Apple 2.0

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Gene Munster: Why Apple's share price has lagged

May 25, 2011: 7:39 AM ET

Piper Jaffray offers 3 reasons investors are nervous and 3 reasons they shouldn't be

In a note to clients issued Wednesday morning, Piper Jaffray's Gene Munster takes a crack at the question Apple (AAPL) investors have been asking since January: Why, despite one record quarter after another, is the stock going nowhere?

The three reasons he offers will surprise no one who has been following this blog: (I quote)

  • The stock is already owned and reaching investment limits among major investors; in other words, Apple is a victim of its own success.
  • We believe investors are nervous that Apple's monster growth rates are establishing tough comps through the next 12 months.
  • Following 20% EPS upside in Mar-11 (reported 4/20), shares of AAPL did not meaningfully appreciate, and are down since then. Looking back at Dec-10 results (reported 1/18), when Apple also reported 20% EPS upside, the stock rose 7% to $364.90.

On the bright side for investors long on Apple, Munster also offers three reasons he believes the stock will soon go higher:

  • Even if the multiple does not increase or goes down, we believe the stock will move higher based on positive earnings revisions. Apple currently trades at 10.8x our CY12 EPS of $30.78 including cash, 8.5x ex-cash. Assuming Apple does more than $48 in EPS in CY14 (25% EPS growth), at current levels the stock would trade at a 6.9x EPS including cash and 4.4x EPS excluding an estimated $120/share in cash. We believe a mid-teens multiple is warranted given EPS growth rates in the mid-to-high 20s over the next four years. [See chart.]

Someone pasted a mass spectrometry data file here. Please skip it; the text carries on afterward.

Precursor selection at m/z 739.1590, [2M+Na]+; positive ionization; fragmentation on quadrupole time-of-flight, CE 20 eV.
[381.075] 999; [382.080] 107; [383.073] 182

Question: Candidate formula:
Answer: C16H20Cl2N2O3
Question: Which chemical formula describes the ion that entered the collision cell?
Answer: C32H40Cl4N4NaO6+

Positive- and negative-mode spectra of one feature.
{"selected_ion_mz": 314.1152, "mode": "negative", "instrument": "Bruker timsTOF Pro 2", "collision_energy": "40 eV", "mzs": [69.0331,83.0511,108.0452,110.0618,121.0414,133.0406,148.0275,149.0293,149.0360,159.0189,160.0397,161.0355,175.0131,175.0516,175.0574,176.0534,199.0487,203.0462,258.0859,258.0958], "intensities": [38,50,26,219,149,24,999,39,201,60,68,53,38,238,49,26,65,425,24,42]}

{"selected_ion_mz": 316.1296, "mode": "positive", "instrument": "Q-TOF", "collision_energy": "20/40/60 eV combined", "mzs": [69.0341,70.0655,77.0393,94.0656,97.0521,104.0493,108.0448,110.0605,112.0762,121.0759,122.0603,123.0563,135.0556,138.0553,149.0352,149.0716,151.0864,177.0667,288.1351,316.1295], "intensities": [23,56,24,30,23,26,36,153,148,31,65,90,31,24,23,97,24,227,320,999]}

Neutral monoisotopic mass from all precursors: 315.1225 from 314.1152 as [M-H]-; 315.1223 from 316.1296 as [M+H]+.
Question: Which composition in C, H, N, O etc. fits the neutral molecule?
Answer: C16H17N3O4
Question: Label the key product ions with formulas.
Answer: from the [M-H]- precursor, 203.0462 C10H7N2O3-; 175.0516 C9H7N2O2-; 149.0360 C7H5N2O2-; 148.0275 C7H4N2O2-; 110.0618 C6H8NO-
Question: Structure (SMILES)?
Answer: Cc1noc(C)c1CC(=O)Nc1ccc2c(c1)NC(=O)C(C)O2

• We believe Apple's entrance into a new product category, possibly televisions, will unlock new perceived value in the company, and thus the stock.
  • We expect Apple to announce software features for iPhones, iPads and Macs at WWDC on 6/6 that could serve as a near-term catalyst, as expectations for the event are relatively low.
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About This Author
Philip Elmer-Dewitt
Philip Elmer-DeWitt
Editor, Apple 2.0, Fortune

Philip Elmer-DeWitt has been following Apple since 1982, first for Time Magazine, and now on the Web for Fortune.com.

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